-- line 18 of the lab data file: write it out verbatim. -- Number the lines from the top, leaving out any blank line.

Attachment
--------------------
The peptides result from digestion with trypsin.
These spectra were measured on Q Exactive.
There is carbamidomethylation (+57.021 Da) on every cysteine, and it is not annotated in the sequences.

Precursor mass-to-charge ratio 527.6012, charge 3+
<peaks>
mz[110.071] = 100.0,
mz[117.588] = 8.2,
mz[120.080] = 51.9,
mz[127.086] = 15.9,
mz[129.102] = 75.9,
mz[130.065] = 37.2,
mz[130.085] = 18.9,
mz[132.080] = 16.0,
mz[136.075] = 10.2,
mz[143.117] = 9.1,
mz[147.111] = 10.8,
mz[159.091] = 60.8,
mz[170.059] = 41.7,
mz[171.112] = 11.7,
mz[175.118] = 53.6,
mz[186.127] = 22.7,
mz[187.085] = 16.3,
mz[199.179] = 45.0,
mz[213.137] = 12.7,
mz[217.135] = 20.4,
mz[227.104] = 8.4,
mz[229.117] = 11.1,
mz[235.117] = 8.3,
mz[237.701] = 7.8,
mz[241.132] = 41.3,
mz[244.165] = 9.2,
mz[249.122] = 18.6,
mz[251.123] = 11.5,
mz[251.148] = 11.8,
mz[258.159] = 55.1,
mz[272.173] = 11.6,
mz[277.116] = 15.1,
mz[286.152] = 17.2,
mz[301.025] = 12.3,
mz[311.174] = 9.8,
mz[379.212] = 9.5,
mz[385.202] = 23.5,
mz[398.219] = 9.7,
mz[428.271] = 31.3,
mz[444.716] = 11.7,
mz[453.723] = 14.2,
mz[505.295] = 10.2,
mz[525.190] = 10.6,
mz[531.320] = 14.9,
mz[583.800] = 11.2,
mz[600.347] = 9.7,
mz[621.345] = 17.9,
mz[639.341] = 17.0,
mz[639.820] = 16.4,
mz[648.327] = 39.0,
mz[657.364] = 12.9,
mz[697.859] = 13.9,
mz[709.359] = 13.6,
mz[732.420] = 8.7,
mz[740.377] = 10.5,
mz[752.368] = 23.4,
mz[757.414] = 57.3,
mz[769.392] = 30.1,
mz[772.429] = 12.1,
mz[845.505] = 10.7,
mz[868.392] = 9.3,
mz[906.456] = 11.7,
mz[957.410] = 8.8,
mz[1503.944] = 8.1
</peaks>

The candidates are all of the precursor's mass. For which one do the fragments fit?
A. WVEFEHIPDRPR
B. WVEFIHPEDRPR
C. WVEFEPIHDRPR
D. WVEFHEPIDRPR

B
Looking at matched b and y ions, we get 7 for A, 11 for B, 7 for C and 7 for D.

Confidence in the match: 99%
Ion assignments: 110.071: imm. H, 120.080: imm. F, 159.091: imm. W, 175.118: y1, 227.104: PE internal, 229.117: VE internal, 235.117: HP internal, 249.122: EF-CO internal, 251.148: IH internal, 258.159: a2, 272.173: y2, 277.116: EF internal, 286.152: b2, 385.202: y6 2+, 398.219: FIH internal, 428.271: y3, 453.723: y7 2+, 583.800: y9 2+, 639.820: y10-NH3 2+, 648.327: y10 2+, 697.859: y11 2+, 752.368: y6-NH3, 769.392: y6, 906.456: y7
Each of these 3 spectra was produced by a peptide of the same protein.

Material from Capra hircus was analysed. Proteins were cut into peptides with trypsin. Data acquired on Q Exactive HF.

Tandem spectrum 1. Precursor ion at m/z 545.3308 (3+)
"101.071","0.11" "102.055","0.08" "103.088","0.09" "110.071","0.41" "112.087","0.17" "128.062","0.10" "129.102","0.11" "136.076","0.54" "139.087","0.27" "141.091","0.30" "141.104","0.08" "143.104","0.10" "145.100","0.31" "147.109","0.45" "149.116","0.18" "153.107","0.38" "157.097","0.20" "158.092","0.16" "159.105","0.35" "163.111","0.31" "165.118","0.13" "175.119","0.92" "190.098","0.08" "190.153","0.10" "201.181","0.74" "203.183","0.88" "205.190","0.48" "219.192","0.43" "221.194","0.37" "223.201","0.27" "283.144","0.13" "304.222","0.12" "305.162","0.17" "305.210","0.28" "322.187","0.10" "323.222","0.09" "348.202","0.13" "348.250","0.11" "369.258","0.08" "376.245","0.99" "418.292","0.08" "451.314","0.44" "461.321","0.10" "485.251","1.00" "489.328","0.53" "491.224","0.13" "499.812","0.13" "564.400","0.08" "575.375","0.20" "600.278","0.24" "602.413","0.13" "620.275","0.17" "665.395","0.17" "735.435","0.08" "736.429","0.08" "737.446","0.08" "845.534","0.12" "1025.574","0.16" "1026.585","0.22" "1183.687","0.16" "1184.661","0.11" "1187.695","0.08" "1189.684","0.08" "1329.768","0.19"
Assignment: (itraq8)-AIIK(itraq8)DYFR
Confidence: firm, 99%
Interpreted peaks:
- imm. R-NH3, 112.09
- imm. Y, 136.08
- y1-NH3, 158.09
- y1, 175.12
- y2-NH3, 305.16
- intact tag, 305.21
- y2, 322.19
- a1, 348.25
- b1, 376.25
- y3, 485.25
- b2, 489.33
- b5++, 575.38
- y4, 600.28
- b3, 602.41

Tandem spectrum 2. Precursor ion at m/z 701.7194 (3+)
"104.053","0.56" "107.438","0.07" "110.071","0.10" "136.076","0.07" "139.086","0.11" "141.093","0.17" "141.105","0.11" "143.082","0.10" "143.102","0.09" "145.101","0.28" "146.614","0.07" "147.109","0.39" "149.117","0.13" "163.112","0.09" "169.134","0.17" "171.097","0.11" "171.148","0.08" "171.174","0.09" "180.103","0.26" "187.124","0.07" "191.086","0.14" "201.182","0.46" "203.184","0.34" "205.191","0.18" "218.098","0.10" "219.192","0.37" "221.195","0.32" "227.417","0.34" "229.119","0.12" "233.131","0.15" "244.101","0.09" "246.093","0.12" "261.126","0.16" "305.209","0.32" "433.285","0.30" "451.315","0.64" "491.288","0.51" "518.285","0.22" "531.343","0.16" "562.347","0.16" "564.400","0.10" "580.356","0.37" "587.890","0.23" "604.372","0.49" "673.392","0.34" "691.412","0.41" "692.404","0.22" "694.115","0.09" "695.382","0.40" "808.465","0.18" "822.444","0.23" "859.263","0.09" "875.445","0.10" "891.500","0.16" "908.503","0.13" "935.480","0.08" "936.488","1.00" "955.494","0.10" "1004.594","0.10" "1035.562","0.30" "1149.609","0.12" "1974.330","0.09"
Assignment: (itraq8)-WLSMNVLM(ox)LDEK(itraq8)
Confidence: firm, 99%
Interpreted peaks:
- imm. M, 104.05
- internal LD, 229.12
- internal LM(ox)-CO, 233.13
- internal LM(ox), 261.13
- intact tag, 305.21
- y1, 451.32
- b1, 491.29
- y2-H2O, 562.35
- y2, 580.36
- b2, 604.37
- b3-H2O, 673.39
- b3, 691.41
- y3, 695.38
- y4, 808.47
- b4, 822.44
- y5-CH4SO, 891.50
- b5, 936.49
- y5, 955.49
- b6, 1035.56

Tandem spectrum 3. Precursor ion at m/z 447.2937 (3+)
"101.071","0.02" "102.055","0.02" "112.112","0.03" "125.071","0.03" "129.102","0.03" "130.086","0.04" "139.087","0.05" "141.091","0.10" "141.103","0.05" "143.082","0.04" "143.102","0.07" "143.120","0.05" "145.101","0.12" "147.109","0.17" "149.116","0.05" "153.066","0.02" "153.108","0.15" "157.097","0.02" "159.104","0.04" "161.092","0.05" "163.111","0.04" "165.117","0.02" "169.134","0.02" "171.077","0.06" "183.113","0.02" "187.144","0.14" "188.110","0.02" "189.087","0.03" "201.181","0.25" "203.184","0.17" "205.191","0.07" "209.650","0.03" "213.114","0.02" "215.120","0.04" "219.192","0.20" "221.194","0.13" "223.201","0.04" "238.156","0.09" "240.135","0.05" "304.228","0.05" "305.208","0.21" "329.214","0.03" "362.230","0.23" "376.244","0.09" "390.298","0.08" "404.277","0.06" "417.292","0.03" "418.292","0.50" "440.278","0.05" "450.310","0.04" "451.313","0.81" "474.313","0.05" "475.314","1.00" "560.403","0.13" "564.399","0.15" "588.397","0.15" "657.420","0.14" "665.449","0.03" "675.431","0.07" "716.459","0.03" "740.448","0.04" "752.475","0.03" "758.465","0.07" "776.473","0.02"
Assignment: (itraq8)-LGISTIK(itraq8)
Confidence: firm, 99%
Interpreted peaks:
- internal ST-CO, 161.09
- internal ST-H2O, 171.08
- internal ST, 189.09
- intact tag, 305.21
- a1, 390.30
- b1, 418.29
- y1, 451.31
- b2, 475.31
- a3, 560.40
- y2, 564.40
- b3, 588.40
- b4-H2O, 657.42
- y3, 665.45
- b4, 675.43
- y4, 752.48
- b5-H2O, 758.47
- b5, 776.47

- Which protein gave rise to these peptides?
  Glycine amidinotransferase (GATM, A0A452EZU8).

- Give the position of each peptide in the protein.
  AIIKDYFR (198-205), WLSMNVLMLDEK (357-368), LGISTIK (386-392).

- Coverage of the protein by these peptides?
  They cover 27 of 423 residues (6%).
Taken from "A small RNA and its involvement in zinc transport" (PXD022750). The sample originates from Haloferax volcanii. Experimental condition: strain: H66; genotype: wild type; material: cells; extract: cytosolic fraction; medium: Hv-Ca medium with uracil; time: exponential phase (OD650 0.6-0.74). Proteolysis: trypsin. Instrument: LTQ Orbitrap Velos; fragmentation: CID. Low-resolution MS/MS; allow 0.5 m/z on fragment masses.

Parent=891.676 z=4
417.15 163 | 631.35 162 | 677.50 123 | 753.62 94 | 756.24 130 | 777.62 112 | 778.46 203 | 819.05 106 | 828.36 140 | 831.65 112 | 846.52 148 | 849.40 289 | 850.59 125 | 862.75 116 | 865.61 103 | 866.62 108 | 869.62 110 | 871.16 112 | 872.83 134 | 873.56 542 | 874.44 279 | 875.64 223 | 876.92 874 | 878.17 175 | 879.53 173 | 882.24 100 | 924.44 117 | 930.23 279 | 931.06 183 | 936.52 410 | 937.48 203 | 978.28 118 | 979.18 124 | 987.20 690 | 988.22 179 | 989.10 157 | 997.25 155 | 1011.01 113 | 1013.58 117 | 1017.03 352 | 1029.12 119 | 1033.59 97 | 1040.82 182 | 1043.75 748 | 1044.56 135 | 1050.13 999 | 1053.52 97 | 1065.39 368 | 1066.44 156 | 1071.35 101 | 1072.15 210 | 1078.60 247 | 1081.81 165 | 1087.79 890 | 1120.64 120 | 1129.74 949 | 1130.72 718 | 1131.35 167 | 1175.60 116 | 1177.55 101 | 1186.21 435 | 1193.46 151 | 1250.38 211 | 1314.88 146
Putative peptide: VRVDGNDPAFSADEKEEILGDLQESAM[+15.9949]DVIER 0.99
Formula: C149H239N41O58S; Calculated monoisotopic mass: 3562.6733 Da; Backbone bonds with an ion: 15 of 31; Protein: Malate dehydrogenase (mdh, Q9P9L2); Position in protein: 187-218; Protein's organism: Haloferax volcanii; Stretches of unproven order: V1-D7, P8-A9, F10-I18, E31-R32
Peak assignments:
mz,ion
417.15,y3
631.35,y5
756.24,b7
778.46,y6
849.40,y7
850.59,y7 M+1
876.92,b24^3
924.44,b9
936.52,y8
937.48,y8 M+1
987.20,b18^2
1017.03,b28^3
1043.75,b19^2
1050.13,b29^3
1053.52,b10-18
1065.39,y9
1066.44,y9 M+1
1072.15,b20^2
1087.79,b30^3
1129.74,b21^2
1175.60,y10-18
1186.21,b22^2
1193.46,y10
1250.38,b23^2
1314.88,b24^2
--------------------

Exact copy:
mz[170.059] = 41.7,